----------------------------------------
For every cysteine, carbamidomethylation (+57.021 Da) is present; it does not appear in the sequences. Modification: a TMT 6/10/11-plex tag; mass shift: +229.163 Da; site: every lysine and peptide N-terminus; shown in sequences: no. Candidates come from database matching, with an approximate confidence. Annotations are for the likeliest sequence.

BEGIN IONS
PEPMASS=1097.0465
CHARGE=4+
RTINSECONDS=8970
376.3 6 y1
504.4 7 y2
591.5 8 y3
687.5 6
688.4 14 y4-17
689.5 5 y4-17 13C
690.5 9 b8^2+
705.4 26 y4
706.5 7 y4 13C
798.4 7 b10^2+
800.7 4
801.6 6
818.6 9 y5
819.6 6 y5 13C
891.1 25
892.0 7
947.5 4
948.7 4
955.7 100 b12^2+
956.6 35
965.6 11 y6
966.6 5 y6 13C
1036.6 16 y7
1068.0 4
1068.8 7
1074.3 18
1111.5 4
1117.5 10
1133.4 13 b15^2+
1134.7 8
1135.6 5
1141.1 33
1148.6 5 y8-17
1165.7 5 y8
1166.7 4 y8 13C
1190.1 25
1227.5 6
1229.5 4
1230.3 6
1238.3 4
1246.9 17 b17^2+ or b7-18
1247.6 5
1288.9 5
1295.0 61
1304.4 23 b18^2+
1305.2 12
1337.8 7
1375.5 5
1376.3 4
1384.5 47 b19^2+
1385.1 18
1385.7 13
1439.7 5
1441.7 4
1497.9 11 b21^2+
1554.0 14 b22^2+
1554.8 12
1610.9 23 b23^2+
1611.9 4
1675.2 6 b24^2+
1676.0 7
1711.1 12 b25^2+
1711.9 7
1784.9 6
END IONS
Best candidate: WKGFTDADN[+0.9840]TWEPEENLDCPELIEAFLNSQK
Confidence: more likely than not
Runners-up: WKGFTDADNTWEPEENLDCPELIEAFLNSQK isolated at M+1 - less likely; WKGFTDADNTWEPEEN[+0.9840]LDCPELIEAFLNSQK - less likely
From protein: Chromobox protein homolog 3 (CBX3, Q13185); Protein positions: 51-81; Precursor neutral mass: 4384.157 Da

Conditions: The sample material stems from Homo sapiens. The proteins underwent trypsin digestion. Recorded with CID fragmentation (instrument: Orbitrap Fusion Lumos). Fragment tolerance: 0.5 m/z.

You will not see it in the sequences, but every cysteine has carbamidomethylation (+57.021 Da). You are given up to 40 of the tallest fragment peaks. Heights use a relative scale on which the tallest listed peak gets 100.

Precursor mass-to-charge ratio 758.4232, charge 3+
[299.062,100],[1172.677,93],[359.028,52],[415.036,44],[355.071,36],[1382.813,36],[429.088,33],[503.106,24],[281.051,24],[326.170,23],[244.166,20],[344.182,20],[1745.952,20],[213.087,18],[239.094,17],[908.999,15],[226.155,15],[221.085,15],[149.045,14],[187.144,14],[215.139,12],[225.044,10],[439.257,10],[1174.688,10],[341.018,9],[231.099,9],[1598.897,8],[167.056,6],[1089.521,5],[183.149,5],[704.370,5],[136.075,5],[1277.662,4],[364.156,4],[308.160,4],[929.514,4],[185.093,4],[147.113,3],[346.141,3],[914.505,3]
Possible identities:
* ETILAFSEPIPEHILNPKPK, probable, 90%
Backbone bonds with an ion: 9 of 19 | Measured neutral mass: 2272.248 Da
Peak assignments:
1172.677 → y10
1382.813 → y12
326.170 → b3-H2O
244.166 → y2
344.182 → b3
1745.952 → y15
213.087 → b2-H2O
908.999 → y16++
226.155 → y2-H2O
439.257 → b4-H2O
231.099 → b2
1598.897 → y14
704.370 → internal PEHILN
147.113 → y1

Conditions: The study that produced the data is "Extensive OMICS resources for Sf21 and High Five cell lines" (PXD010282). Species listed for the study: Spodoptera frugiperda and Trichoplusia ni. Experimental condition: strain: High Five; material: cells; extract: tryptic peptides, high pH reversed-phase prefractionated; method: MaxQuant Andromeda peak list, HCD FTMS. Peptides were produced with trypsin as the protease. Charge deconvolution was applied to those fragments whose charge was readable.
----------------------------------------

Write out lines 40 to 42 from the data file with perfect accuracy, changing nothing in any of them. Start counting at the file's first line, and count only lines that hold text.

1166.7 4 y8 13C
1190.1 25
1227.5 6